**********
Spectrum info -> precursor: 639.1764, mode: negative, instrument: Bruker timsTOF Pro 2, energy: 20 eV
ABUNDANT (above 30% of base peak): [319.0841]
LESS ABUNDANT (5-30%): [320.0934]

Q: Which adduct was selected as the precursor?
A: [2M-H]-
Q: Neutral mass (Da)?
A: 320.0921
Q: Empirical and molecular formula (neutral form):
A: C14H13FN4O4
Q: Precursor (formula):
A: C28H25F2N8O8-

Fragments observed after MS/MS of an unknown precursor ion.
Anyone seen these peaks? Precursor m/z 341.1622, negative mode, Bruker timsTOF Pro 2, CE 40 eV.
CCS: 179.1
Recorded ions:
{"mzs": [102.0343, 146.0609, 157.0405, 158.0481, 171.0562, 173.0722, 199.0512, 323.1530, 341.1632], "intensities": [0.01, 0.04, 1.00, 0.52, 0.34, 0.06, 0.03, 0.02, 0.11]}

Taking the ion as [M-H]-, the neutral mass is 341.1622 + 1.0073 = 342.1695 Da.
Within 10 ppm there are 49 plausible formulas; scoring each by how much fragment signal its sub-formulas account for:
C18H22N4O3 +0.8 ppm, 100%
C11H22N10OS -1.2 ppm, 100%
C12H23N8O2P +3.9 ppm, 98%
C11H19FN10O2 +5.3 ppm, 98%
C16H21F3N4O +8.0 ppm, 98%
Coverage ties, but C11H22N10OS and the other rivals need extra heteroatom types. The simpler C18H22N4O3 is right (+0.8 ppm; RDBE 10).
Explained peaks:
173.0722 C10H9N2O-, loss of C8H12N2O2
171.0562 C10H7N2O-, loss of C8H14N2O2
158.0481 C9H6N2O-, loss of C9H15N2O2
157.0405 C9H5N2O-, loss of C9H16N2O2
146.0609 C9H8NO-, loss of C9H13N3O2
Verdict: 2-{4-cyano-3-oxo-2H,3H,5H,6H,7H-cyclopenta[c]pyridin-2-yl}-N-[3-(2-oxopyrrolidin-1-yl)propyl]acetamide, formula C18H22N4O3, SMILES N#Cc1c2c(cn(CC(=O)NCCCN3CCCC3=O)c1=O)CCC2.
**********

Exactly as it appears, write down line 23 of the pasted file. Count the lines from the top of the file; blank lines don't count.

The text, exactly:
C16H21F3N4O +8.0 ppm, 98%